Boston’s biggest Brexit vote majority (75%) could be rewarded with a museum, with the Lincolnshire town shortlisted as one of the two potential locations for a so-called Museum of Brexit.
The Museum of Brexit describes itself a project that is “supported by many on both sides of the referendum question, and aims to provide a fair and balanced view of the campaign and what led up to the campaign”.
The trustees of the Museum of Brexit said they’re now deciding between Boston or Peterborough after 18 months of locational research, market trawling and site visits across the UK.
The location decision will be announced in early 2022 and the museum will open by late 2023, according to The Telegraph.
Also read: Boston city?! Council preparing bid to earn city status + What the locals said to our Local Democracy Reporter about the issue of Brexit last year.
In a questions page on the museum’s website it is asked if the museum will be balanced. The response stated: “Yes, because no story can be told in isolation. There were two sides to the 2016 Brexit debate, and both need to be explored.”
Lee Rotherham is a former director of special projects at Vote Leave and one of the trustees of the Museum of Brexit. He led the search for a permanent site and said: “This has been a long and involved process. Each of the 50 initial locations were put through a matrix of 14 criteria.
“This brought the long list down to a point where we could review individual sites on a separate set of fresh criteria relating to the buildings themselves. This was a difficult task as there are some remarkable sites out there.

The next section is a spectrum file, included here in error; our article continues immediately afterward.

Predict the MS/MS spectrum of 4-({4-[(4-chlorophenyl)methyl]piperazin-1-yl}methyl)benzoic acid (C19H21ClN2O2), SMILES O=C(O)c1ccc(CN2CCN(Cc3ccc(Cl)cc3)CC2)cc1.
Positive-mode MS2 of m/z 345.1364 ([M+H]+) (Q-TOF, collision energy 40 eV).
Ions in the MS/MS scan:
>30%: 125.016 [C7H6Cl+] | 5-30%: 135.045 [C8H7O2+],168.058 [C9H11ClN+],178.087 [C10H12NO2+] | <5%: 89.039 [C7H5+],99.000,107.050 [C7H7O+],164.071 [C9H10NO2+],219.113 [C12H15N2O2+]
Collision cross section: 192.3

“Everything from size, cost, transport links, support or otherwise from the local community, and council, through to ability to hire – local wage rates etc were considered.
“In the end we have decided that the two buildings most suitable for our needs are in the town of Boston in Lincolnshire, or the City of Peterborough. Both of these buildings would match the requirements of the museum in display space, archive space, and the ability to run educational programs.
“What is vital is that this project is sustainable, financially and historically. We are not looking at the next 10 years, we are looking at the next hundred.
“It is an exciting time for all of us at the museum, and we are now going through the plans and discussing with the relevant stakeholders about exactly where we will be based, and from there we will be able to start the process of creating a museum that will be able to talk about the history of Brexit, but also the longer story of the United Kingdom’s sovereignty, its international ties of trade and culture and the personal stories that bring this epoch making period of our history to life.”
The building earmarked for the Brexit museum in Boston has not been disclosed at this stage.
Reactions on Twitter to the news over the weekend weren’t so kind.
The British museum is full of things stolen from other countries, Brexit museum could be full of rights and opportunities the Brexiteers stole from ordinary people https://t.co/xEbDx9xU0F
— Peter Hatton (@hatton_peter) October 25, 2021
So far, the Museum of #Brexit will b:
.. A bankrupt farmer complaining that he 'never voted for this';
.. A pipe pumping raw sewage;
.. A Hedge Fund Manager driving his new Ferrari after another year successful tax dodging;
.. A pile of coffins.
.. A 19 mile queue of lorries. pic.twitter.com/cCrythCzsJ
— John O'Connell (@jdpoc) October 24, 2021
I'm proud to announce that a raw sewage log flume is the latest attraction coming to the museum of Brexit, but you must be this tall to ride.
— James D (@jimbobrex) October 24, 2021
Putting the Museum of #Brexit in Boston or Peterborough is the equivalent of sticking it in the loft with the rest of the stuff you’ve got to keep, but you’d rather not look at and your kids will throw away one you’re dead.
— DaveYates (@daveyates) October 24, 2021
Genuinely baffling. A museum with what, exactly? All things being equal it should probably be in Peterborough, as Boston is already surrounded by vast swathes of un-harvested crops gently rotting in the fields, and nothing represents Brexit more aptly than that. https://t.co/rHPW4MXzIX
— Ben Sowden (@BenSowden_) October 23, 2021